gear combination is used
    > if the gear combinations produce the same final G.I.
     
  12. Cletus Lee

    Cletus Lee Guest

    In article <[email protected]>, [email protected] says...
    > Cletus,
    >
    > The actual definition if gear inches is the equivalent wheel diameter. The distance in inches that
    > circumference of a wheel travels per one revolution of the pedal is called development, and it is
    > usually expressed in meters.
    >
    > Example:
    >
    > A 52t chainring, a 12t cog on a 27" (or 700c, there is variation because of tires, inflation,
    > etc.) wheel is 117 gear inches.
    >
    > The distance traveled is approx. 367.5663 inches, or 9.336 meters
    >
    > Tim Storey
    >
    >
    Ok In an attempt to be brief, I skewed the definition a little. Yes, I knew all that when I wrote
    the reply. I guess I've learned not to leave anything out when in 'communique' (sic) this group.
    Next you will be turning me into another Tom Sherman!!!!

    --

    Cletus D. Lee Bacchetta Giro Lightning Voyager http://www.clee.org
    - Bellaire, TX USA -
     
  13. Tom Blum

    Tom Blum Guest

    Cletus Lee said: "Also since the gear ratios are what they are it is unlikely that the combinations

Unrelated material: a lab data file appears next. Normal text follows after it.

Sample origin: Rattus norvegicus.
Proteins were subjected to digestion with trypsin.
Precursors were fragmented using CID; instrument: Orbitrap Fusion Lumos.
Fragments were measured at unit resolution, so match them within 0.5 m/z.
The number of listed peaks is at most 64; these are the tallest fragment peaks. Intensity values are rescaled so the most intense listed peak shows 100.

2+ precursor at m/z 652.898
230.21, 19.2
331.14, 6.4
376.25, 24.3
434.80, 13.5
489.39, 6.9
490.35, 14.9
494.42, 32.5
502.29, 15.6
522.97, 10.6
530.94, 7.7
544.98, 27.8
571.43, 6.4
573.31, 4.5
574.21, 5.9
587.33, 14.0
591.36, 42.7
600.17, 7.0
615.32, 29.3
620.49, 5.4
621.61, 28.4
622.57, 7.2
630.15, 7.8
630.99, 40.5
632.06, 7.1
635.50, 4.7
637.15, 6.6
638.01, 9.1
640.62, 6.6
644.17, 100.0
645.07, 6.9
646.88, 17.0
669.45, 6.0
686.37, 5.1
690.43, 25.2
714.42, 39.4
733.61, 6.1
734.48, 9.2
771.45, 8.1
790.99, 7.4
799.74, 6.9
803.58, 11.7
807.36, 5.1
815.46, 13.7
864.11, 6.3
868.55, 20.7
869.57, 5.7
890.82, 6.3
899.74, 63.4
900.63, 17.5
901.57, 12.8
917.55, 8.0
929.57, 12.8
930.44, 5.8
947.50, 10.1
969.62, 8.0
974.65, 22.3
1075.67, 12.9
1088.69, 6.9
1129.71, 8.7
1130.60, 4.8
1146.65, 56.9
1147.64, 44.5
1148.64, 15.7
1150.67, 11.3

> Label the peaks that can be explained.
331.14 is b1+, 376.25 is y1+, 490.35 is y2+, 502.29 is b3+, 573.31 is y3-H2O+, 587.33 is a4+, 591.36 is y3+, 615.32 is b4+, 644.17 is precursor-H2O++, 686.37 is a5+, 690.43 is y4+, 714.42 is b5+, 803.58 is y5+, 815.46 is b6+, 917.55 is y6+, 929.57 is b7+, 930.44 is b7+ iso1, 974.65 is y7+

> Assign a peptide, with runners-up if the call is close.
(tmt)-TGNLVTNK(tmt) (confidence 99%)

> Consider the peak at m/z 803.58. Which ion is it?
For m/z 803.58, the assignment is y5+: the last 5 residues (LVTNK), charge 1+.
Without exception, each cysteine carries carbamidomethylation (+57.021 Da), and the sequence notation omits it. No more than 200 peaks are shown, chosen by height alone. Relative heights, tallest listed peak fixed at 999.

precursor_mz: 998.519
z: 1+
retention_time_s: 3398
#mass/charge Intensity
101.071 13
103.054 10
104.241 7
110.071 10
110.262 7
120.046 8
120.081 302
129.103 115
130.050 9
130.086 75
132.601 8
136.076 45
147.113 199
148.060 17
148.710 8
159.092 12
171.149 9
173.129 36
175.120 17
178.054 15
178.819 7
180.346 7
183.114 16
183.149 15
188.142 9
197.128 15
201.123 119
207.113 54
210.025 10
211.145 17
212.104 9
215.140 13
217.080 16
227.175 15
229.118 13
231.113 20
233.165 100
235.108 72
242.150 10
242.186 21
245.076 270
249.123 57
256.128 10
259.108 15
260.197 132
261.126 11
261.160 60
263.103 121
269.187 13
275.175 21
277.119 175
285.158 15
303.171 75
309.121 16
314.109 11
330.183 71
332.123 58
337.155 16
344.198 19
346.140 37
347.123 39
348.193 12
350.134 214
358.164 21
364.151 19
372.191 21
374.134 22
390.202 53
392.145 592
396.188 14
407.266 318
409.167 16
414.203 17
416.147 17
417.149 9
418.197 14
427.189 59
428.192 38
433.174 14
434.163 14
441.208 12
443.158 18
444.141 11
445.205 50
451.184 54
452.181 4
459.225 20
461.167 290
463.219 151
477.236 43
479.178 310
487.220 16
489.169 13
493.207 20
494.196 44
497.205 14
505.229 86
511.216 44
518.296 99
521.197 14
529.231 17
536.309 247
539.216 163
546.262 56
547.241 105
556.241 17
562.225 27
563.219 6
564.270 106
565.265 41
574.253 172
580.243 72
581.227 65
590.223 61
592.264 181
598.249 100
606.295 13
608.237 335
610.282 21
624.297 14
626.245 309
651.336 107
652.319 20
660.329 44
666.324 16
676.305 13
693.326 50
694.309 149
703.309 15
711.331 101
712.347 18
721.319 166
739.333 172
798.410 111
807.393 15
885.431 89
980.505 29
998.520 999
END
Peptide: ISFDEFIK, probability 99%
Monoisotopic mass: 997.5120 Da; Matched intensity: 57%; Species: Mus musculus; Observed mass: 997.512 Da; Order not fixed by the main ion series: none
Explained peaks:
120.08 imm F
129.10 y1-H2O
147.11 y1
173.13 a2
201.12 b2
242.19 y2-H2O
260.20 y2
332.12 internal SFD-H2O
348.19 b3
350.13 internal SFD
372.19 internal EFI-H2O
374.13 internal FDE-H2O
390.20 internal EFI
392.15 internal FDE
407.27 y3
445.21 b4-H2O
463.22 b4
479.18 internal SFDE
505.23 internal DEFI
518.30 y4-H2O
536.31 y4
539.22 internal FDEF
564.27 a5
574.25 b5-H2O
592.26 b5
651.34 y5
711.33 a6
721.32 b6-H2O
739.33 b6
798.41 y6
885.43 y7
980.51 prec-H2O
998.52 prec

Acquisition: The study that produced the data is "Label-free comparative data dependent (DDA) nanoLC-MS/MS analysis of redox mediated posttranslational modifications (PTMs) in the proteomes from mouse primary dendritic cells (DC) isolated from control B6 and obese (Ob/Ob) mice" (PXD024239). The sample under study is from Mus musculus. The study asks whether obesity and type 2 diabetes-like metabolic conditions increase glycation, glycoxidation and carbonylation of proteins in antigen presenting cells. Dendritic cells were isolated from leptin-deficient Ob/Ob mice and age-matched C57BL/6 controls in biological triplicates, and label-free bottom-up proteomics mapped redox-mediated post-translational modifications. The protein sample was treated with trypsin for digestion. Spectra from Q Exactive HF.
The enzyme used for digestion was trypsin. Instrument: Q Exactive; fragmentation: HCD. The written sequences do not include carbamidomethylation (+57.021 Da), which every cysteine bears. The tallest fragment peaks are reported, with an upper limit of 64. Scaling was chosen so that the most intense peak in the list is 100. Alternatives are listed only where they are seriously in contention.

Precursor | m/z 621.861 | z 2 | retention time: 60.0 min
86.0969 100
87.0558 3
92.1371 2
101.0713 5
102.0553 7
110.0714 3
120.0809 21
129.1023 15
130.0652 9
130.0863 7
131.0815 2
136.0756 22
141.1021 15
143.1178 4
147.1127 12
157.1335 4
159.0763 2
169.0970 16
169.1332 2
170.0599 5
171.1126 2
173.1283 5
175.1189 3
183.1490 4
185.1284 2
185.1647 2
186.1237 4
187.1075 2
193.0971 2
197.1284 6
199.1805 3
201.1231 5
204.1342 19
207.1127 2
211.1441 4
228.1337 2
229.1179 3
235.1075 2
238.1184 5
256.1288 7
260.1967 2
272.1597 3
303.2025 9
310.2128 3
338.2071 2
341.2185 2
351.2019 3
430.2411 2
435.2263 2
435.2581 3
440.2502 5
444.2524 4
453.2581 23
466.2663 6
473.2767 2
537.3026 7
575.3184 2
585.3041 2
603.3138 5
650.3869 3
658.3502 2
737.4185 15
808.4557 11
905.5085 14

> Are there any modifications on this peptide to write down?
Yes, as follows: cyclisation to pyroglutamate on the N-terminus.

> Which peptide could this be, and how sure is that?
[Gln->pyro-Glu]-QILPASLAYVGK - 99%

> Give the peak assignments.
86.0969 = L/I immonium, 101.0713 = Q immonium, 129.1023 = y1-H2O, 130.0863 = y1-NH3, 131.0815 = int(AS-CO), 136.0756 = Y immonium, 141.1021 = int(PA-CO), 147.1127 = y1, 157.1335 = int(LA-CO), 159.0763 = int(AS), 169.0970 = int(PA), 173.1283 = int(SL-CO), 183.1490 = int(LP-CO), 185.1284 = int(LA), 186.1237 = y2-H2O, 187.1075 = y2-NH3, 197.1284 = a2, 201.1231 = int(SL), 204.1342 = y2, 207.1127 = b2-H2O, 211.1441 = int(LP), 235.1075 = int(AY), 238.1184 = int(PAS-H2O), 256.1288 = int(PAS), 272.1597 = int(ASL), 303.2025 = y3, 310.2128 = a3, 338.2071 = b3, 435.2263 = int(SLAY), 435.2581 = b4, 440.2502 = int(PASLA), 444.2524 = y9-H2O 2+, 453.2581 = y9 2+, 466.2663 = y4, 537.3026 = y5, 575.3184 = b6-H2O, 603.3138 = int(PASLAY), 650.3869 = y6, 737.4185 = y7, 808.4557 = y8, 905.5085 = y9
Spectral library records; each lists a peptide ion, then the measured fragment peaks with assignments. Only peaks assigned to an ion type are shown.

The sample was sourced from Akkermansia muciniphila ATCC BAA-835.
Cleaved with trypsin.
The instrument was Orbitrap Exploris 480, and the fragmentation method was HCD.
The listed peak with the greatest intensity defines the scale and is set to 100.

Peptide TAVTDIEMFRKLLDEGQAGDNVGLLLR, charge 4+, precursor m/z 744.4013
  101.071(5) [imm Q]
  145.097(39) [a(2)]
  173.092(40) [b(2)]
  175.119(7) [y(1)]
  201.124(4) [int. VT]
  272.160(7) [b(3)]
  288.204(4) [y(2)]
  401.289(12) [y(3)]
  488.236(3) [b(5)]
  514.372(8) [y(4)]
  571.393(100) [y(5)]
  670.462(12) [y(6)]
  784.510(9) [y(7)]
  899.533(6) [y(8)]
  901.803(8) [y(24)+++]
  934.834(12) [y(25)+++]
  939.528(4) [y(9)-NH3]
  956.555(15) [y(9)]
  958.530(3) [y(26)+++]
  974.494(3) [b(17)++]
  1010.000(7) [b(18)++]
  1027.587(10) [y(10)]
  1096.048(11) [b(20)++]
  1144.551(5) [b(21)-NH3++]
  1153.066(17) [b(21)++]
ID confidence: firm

with the large front 48T Chainring will be duplicated anywhere with the 38T. So if you shift to the
    larger chainring, you will also shift to a larger rear cog and that will likely have a bigger
    G.I. than the previous shift position."

    I usually shift up to the large ring and up two rings in the rear to keep the same ratio. The
    resulting ratios are within about 1 inch of each other.(I checked my gear chart) The large ring
    ratio is a bit lower, so maybe that is what causes the effect that I notice. Maybe it's
    psychological, for all I know.

    But I like it. Faster is good!!

    --
    Miles of Smiles,

    Tom Blum Winter Haven, Florida Homebuilts: SWB Tour Easy Clone Speed Machine Clone High Racer Clone
    www.gate.net/~teblum
     
  14. Tom Blum

    Tom Blum Guest

    Next you will be turning me into another Tom Sherman!!!!

    Lord help us all!!

    Tom

    <G> for humor impaired
     
  15. <Chas>

    <Chas> Guest

    "Jon Meinecke" <[email protected]> wrote in message
    news:[email protected]...
    > "Cletus Lee" <[email protected]> wrote
    > > > >The definition of gear inches is the distance(in inches) that a rear wheel will travel in one
    > > > >pedal revolution

    Jon,